This is what China’s real estate and stock markets are afraid of.
On June 16 Henderson Land Development (Listed in Hong Kong as 0012.HK) announced that the sale of 20 luxury apartments had collapsed as buyers pulled out. The company said it had cancelled $342 million in deals in the 39 Conduit Road development.
Prices in the development had drawn a government investigation as they headed toward setting a world record price of $11,300 per square foot for the most expensive unit, a $55 million apartment on the 45th floor of the tower.
Housing prices in Hong Kong have climbed 5.7% in 2010 after rising 29% in 2009. That has led to government fears that the market is in a bubble and to government actions to slow the market.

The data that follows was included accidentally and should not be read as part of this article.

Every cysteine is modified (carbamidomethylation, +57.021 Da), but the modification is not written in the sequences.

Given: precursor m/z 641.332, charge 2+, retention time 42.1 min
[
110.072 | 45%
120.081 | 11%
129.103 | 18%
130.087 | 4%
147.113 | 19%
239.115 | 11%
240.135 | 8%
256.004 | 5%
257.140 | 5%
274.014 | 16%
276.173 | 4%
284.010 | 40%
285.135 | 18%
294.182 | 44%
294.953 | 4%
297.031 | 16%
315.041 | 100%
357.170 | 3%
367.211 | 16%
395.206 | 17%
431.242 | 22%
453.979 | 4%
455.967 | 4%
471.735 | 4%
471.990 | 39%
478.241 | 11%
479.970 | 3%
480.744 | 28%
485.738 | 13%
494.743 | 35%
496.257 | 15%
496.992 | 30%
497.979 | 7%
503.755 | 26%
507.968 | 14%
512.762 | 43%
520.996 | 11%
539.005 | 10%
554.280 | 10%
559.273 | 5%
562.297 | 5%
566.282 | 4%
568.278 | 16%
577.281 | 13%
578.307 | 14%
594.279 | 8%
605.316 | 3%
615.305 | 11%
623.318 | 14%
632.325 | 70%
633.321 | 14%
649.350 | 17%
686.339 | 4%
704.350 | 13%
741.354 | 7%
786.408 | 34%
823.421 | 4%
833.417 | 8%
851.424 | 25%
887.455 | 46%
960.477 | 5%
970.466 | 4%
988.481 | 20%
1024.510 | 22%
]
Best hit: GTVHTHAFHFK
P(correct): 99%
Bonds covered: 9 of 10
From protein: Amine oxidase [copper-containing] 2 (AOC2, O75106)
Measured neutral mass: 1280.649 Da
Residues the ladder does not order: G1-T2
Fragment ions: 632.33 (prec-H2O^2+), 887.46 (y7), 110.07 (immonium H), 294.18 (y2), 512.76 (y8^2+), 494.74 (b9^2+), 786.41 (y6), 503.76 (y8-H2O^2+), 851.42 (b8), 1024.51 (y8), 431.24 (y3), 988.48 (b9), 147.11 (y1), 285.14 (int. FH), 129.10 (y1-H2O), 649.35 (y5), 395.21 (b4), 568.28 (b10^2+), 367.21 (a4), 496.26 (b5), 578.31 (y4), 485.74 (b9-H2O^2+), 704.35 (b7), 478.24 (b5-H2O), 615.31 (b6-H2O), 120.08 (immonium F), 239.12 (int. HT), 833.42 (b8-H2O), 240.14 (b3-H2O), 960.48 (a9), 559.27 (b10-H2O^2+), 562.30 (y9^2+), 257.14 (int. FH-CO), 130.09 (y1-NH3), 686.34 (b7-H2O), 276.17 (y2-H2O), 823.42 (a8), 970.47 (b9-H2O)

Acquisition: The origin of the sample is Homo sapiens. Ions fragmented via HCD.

Hong Kong has raised minimum down payments on luxury apartments to 40% from 30%, increased the stamp tax on luxury units, and required developers to disclose when they have sold properties to their own executives. That last measure is part of an attempt to rein in marketing practices that developers use to create an artificial scarcity n order to drive up prices.
So far while the measures haven’t kept housing prices from rising, they have hurt the stock prices of development companies. Shares of Henderson Land, for example, were down 18% in 2010 as of June 14. (The Hong Kong Stock Exchange was closed on June 15 and on June 16 for the annual Dragon Boat Festival.)